Eight reasons to celebrate City of Toronto Day

New names, subway lines and lighting among the changes in 21st century

Downtown Toronto's skyline. Alexander Rodriguez / Toronto Observer

Toronto has changed a lot since it was first incorporated as a city 185 years ago.

It’s now the fourth largest city in North America (with 2.9 million residents and counting), has many diverse cultures, and is a tourist hotspot. Since the year 2000, the city has seen changes that have helped make it the place we live in today.

Mayor John Tory recently took to Twitter to proclaim March 6 as City of Toronto Day. In that spirit, we’ve put together a list of eight significant changes that have occurred in the city in the past 19 years.

• New name for an old theatre (2001)

In December 2001, the Canon Theatre, which opened in 1920 and has served theatre- and film-going audiences in Toronto for decades, was renamed the Ed Mirvish Theatre. This isn’t the first time the building on Yonge just south of Dundas has had a name change. It was previously known as the Pantages Theatre and the Imperial Theatre.

The new name honours the late philanthropist and theatre-lover Ed Mirvish, who lived in Toronto until his death in 2007 at the age of 92.

The Ed Mirvish Theatre has gone through several name changes, having been called the Pantages, Imperial and Canon theatre. (ALEXANDER RODRIGUEZ/TORONTO OBSERVER)

• Sheppard line opens for business (2002)

After eight years of work and a $1-billion investment, Torontonians finally got a brand new line on the TTC. The Sheppard line, which later became known as Line 4 Sheppard, opened in 2002 with five new stations: Sheppard-Yonge, Bayview, Bessarion, Leslie and Don Mills.

The construction of the Sheppard line was welcomed by many north end transit-users in the city, especially those living in the Don Mills area. According to the TTC website, by 2018 about 50,000 people rode the Sheppard subway line on an average weekday.

• SkyDome becomes the Rogers Centre (2005)

Rogers Communications bought the SkyDome, a multi-purpose stadium near the CN Tower, on Feb. 2, 2005 and renamed it the Rogers Centre.

The facility, which originally opened in 1989, is home to the Toronto Blue Jays. It’s a tourist hotspot and is visited by sports fans from across Canada — and the world.

The Rogers Centre is home to the Toronto Blue Jays. (ALEXANDER RODRIGUEZ/TORONTO OBSERVER)

• Final resolution of the Toronto Purchase (2010)

On June 8, 2010, the federal government agreed to compensate the  Mississaugas of the New Credit for the surrender of their land 200 years earlier.

The $145-million settlement was intended to resolve the Toronto Purchase Specific Claim, which involved more than 100,000 hectares of land in the GTA.

The agreement gave each member of the First Nation the amount of $20,000, with the rest of the money put in trust for the future.

• A new streetcar in town (2014)

The TTC’s new Flexity streetcar system made its debut in August 2014 on the 510 Spadina route.

At 30.2 metres, the new streetcars are almost double the length of the TTC’s older streetcars and offered more space, seats and comfort. They are also the first modern low-floor streetcars and are wheelchair accessible.

Flexity streetcar 510 arrives at Union Station. (ALEXANDER RODRIGUEZ/TORONTO OBSERVER)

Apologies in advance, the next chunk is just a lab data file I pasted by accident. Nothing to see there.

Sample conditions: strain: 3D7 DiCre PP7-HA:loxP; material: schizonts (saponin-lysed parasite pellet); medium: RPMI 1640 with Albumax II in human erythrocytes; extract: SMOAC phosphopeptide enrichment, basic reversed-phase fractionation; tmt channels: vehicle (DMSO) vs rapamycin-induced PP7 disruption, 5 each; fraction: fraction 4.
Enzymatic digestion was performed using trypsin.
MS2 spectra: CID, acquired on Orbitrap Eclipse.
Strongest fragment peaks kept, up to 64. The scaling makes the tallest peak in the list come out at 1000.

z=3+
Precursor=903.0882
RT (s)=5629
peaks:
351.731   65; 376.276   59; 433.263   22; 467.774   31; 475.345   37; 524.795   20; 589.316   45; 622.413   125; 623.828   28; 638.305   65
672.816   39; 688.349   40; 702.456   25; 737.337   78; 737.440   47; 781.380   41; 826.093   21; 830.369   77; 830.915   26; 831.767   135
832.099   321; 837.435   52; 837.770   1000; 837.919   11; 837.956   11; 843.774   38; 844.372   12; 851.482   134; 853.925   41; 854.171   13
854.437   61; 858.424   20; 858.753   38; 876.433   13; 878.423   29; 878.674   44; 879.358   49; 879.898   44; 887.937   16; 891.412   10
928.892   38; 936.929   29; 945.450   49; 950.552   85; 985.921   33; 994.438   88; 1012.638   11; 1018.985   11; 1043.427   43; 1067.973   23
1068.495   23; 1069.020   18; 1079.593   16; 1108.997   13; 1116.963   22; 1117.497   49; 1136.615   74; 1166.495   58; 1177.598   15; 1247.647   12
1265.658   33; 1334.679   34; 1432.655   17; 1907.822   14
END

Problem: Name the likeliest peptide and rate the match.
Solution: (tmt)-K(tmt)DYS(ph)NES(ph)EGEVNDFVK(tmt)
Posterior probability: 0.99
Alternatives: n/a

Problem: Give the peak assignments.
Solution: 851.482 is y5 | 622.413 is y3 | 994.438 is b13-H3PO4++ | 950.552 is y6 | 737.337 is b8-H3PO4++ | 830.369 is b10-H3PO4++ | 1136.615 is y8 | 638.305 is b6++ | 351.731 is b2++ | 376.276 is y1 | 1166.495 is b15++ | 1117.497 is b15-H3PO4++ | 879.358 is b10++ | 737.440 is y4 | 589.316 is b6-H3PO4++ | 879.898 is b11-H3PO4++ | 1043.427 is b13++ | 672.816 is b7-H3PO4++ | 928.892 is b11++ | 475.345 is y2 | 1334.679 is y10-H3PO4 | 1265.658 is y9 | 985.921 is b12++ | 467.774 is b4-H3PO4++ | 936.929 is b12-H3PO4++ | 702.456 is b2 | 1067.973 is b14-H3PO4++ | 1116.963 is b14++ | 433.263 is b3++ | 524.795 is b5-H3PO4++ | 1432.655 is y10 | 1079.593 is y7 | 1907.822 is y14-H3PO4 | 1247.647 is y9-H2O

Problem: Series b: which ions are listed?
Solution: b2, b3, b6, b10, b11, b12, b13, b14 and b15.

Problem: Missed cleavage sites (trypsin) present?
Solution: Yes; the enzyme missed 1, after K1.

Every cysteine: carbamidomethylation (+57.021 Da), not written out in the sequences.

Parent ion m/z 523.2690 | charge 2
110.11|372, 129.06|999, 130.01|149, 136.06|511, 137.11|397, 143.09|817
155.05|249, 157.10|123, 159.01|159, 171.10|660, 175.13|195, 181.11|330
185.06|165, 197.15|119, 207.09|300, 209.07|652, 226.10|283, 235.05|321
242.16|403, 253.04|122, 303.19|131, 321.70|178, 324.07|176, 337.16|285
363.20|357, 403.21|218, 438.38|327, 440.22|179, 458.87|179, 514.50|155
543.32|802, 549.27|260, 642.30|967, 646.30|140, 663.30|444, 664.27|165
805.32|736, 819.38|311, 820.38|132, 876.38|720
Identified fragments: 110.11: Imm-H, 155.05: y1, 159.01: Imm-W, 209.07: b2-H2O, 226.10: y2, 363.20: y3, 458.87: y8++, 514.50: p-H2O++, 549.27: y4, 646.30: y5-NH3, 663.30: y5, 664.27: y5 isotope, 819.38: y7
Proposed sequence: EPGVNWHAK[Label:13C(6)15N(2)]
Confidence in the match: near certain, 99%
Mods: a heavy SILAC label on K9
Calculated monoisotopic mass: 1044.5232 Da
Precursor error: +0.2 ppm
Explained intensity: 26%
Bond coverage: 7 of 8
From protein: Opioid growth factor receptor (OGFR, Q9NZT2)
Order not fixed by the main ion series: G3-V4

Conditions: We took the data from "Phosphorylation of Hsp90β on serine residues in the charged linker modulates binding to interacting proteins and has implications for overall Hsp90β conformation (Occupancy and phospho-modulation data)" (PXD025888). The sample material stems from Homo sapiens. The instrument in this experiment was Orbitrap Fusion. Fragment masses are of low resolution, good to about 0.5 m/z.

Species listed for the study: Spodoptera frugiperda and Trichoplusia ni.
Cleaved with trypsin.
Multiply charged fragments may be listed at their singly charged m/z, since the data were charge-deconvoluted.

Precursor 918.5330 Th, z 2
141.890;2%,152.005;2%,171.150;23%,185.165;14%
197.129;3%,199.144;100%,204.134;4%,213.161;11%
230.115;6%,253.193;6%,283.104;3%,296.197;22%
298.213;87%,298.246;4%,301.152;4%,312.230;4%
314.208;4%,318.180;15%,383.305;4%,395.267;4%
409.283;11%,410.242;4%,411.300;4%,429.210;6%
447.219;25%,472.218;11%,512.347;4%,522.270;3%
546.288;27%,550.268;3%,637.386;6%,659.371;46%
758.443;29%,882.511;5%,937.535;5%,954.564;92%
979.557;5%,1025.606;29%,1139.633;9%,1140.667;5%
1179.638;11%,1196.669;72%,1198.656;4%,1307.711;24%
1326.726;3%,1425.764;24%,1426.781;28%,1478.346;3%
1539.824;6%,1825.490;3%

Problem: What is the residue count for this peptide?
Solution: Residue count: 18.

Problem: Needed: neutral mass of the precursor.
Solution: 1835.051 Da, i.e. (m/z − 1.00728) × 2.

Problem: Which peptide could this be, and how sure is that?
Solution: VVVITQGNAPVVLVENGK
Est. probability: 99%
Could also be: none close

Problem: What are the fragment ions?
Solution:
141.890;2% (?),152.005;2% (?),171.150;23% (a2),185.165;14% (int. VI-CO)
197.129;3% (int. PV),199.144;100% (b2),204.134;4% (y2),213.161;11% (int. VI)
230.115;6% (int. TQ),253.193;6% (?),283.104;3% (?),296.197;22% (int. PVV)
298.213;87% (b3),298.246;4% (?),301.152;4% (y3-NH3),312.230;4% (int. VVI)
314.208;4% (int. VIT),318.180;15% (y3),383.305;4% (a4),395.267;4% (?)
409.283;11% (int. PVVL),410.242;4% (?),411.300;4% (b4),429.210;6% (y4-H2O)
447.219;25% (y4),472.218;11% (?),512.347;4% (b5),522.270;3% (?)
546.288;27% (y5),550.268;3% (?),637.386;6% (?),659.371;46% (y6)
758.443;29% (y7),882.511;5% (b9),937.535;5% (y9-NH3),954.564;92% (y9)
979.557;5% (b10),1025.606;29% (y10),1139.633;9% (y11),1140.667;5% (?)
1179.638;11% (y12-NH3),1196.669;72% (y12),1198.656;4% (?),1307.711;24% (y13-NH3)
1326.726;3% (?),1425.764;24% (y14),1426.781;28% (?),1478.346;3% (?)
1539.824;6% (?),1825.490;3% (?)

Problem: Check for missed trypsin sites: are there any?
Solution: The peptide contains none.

• UP, UP and away (2015)

Getting to Toronto’s international airport became a little easier on June 6, 2015. That’s when the Union Pearson (UP) Express, which transports passengers from downtown Toronto to Pearson Airport by train in 25 minutes, started operations.

The UP Express serves 2.35 million passengers per year. 

It instantly became a helpful tool for Torontonians, with trains departing every 15 minutes, seven days a week.

Regular passenger Rafael Castaneda, 20, who lives in midtown Toronto and works at Toronto Pearson Airport, said the UP Express has been a great help to him.

“Honestly, I don’t know what I would do without the Union Pearson Express,” he said in a recent interview. “I use it every day, and it helps me save a lot of time.”

The UP Express helps more than just Torontonians. It’s a good transportation choice for tourists from all over the world. All they need to do is hop on the UP Express at the airport and they’re downtown in 25 minutes.

Dozens of people walk past the UP Express entrance at Toronto Pearson Airport. (ALEXANDER RODRIGUEZ/TORONTO OBSERVER

• Luminous Veil illuminated (2015)

On July 4, 2015, the lighting installation at the Prince Edward Viaduct (also know as the Bloor Viaduct) was completed.

The truss arch bridge, which connects Bloor Street with Danforth Avenue, had become the second-most common site of suicides in North America before a barrier known as the Luminous Veil was constructed in 2003. The LED lights, which illuminate each side of the bridge, were added 12 years later.

• Line 1 Yonge-University subway extension opens (2017)

As of Dec. 17, 2017, TTC-goers could take the Yonge-University line all the way to Vaughan. The extension of the line included six new stations and has made transit-riders such as Ambar Mendes very happy.

Mendes, 24, has lived in Toronto since 2012 and worked near Vaughan Metropolitan Centre Station for the past three years.

She said the Yonge-University subway extension has been a positive change in her life.

“I used to take at least one hour to get to work, but with the University line extension my life, and the life of many people in the city, has become much easier,” Mendes said.

The extension is especially exciting for Canada’s Wonderland lovers as it allows travellers to go all the way up to Vaughan Metropolitan Centre, minutes away from the theme park.

The other stations now available through the Line 1 extension are Downsview Park, Finch West, York University, Pioneer Village and Highway 407.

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Posted: Mar 4 2019 10:34 am
Filed under: Arts & Life